Jackie Robinson broke baseball’s color line with the Montreal Royals, the Brooklyn Dodgers’ AAA International League farm team, on Opening Day, April 18, 1946. Wearing No. 9 – not the 42 for which he is now famous – and starting at second base, he had four hits, including a three-run homer, in a 14 – 1 win against the Jersey City Giants at Roosevelt Field in Newark. But the iconic moment that day was not Robinson’s homer, it was a handshake.
In the third inning, two on and nobody out, Robinson smashed the first pitch 330′ over the left field fence. As he circled the bases, pitcher Barney DeForge and outfielder Marv Rackley crossed home in front of him.
Waiting in the on-deck circle was left fielder George “Shotgun” Shuba, who earned his nickname by spraying line drives to all fields like buckshot. As a jubilant Robinson crossed the plate, George extended his hand, “That’s the way to hit that ball, Jackie, that’s the old ballgame right there.”
After the game, Jackie called George to thank him, because he worried that his white teammates wouldn’t shake his hand. George replied, “Why? Aren’t you on our team? Aren’t you on our side? Ogk, then.” The next day Shuba hit three homers and joked afterwards that he had dialed it back in the first game because “I didn’t want to rain on Jackie’s parade.”
“That day the dam burst between me and my teammates,” Robinson said in his 1972 memoir, I Never Had It Made. “Northerners and Southerners alike, they let me know how much they appreciated the way I had come through, and . . . it generated a tremendous power and drive in me.”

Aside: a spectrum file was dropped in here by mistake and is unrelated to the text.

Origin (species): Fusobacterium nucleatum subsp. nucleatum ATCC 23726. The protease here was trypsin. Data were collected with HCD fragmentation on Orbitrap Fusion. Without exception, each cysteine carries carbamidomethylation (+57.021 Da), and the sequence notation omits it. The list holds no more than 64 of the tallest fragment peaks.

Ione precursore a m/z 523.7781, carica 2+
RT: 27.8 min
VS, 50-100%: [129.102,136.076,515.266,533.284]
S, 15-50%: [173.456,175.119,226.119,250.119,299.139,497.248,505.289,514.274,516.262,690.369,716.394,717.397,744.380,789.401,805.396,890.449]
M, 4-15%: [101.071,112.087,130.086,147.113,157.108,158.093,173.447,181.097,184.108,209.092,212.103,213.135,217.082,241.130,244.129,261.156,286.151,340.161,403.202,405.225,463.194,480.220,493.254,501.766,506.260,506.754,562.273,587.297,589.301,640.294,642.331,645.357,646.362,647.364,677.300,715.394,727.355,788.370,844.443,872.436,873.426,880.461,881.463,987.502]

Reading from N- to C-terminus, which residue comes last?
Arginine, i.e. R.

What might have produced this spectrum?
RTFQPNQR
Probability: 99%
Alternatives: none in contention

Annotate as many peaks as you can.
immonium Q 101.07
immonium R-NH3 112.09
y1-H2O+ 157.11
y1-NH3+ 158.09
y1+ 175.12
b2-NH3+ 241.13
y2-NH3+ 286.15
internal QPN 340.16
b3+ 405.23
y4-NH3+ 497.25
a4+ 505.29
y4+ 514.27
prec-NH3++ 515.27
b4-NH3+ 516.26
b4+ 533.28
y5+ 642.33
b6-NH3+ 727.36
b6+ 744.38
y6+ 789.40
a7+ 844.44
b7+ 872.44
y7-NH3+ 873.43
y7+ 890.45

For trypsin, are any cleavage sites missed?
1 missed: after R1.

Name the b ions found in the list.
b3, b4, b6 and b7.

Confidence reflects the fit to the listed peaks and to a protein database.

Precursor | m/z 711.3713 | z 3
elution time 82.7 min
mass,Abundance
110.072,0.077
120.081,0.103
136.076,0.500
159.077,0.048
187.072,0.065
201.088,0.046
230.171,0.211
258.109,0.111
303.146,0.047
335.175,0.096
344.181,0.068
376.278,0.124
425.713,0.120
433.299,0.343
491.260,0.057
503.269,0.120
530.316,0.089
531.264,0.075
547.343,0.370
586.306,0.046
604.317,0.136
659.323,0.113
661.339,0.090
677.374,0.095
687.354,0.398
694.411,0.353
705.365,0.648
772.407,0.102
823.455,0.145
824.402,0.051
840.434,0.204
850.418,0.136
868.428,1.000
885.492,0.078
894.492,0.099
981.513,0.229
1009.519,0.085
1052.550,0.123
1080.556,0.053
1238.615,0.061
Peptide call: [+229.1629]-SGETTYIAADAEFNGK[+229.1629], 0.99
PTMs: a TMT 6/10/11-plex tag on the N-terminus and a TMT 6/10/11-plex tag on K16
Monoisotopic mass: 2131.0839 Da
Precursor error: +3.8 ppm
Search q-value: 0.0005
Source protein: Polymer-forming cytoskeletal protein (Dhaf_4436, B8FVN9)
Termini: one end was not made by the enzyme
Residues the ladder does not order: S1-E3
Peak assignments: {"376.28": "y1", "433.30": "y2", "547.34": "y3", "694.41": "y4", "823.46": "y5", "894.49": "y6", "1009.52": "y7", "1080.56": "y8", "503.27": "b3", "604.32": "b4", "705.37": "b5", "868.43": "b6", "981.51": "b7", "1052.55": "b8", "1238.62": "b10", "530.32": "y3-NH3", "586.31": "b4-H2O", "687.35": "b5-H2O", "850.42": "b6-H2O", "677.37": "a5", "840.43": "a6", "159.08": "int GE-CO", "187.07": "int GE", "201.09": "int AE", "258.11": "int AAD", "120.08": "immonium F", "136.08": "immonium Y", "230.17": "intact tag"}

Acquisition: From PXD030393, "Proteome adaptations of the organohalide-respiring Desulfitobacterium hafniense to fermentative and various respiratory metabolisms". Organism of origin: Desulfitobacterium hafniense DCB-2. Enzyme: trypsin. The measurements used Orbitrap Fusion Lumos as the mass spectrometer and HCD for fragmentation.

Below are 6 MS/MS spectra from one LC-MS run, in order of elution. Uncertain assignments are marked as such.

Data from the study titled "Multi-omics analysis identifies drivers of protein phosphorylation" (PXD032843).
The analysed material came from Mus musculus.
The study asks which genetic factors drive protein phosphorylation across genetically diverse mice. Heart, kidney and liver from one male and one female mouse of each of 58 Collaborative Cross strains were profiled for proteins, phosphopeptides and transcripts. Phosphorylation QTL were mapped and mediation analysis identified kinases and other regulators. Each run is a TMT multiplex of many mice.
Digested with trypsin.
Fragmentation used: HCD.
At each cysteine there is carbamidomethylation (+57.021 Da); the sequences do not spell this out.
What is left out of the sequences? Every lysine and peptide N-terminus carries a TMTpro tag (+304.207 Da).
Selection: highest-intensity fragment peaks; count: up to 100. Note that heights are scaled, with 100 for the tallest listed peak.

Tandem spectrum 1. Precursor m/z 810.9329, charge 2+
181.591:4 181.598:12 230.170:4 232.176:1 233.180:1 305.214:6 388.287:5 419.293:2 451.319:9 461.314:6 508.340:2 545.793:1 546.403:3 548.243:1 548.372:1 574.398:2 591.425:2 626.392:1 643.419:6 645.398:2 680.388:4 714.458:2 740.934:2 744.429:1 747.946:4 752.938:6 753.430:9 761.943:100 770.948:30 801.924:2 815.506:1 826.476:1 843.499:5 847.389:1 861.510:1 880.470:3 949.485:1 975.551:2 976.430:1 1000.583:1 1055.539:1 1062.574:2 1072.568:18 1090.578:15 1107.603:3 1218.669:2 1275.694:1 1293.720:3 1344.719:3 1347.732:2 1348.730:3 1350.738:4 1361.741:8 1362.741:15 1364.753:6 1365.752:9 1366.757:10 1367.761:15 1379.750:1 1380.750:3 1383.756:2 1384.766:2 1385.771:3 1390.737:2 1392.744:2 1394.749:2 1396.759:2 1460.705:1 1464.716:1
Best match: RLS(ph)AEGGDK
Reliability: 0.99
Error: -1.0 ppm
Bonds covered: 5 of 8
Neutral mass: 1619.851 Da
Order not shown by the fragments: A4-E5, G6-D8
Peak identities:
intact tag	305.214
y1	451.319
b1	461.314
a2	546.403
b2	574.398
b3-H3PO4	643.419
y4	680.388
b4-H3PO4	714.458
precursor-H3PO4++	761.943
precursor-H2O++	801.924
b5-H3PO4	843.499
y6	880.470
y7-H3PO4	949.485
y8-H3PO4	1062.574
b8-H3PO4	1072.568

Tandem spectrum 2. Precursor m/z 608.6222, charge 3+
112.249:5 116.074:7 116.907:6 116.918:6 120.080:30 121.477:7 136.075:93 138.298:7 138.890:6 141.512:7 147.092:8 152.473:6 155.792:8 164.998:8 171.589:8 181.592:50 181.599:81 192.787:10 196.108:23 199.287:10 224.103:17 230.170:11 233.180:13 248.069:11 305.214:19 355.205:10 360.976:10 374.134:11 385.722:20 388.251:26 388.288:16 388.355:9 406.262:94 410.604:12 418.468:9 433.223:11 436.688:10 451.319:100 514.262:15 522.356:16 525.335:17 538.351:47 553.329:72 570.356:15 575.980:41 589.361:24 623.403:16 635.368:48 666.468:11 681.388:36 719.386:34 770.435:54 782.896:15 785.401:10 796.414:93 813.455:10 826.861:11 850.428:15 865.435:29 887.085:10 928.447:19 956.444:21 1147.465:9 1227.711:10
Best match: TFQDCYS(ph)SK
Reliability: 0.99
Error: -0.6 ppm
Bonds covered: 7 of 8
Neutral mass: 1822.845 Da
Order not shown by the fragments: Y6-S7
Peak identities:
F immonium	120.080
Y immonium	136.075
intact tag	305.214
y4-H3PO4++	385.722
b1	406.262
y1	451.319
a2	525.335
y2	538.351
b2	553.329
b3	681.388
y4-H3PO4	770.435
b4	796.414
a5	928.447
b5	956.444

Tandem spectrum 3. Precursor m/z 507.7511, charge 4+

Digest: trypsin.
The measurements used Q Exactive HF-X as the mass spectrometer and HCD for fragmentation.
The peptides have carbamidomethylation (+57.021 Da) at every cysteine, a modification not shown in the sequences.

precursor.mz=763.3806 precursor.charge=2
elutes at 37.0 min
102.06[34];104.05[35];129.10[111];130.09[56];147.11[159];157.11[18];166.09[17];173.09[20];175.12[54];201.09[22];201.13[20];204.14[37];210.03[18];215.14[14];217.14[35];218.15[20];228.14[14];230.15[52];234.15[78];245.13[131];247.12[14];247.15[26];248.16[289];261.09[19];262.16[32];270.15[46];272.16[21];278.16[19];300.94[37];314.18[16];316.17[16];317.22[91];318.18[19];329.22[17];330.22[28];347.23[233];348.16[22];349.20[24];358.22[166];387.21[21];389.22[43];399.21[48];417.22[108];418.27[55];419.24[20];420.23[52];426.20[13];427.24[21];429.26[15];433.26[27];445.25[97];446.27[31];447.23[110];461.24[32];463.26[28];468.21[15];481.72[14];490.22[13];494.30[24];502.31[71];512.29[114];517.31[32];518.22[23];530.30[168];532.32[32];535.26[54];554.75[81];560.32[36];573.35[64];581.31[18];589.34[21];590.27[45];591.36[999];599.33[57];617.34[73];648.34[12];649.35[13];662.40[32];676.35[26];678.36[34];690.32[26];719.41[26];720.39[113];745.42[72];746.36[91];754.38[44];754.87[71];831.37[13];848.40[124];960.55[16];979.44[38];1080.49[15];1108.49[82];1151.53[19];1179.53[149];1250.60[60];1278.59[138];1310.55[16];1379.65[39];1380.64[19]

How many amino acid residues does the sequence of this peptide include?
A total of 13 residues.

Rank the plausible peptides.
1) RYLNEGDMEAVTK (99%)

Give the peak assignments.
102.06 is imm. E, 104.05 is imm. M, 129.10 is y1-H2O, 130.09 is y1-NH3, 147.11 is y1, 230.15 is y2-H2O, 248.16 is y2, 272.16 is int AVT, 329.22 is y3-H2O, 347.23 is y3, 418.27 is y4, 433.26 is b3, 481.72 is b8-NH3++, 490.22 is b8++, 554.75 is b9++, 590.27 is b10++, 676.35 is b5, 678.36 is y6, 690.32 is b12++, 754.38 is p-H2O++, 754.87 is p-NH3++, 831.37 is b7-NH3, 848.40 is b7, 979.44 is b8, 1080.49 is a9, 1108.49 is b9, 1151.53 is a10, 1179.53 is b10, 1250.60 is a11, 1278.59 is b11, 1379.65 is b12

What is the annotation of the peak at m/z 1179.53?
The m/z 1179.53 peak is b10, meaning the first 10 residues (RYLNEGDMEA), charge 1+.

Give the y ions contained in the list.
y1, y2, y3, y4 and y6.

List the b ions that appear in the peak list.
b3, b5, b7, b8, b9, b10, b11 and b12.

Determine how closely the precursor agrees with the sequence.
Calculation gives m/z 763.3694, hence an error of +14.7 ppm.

Jackie hit only two more home runs the rest of the year, but led the International League with a .349 average and 113 runs scored as the Royals ran away with the regular season and beat the Louisville Colonels of the American Association in the 1946 minor league World Series. That would earn him a call-up in 1947 to the Brooklyn Dodgers, the first black ballplayer in the major leagues since Moses Fleetwood Walker in 1884. But getting there would be no proverbial walk in the baseball park.
In the early 40’s, Branch Rickey, president and GM of the Brooklyn Dodgers, was looking for new talent and began scouting the Negro leagues, where Satchel Paige, Cool Papa Bell and Josh Gibson were already legends, and would soon be followed by eventual Hall of Famers Willie Mays, Henry Aaron and Ernie Banks. But Rickey had another hidden, much more far reaching, agenda.
In 1903, a very young Rickey, barely 21, was coaching Ohio Wesleyan’s baseball team. On a road trip to South Bend, catcher Charlie Thomas, the lone African-American on the team, was told he couldn’t stay in the hotel with his white teammates. With tears in his eyes he said, “Mr. Rickey, if I could just rub this color off me, I’d be as good as any man.”
Thomas’s words haunted Rickey and for the next 40 years he would be on a mission to end the “gentlemen’s agreement” that had kept black players out of baseball for 60 years. After the New York legislature passed the 1945 Ives-Quinn Act banning race discrimination in the workplace, Rickey told his wife, “They can’t stop me now.”
But who would be the first? Jackie Robinson, a four-sport phenom at UCLA and now the star shortstop of the Kansas City Monarchs, was on his short list, but Rickey fretted that he was too volatile, arrested while attending Pasadena Junior College for challenging a police stop and frisk of a black friend, and later court-martialed as a second lieutenant at Fort Hood, Texas after refusing to move to the back of the bus.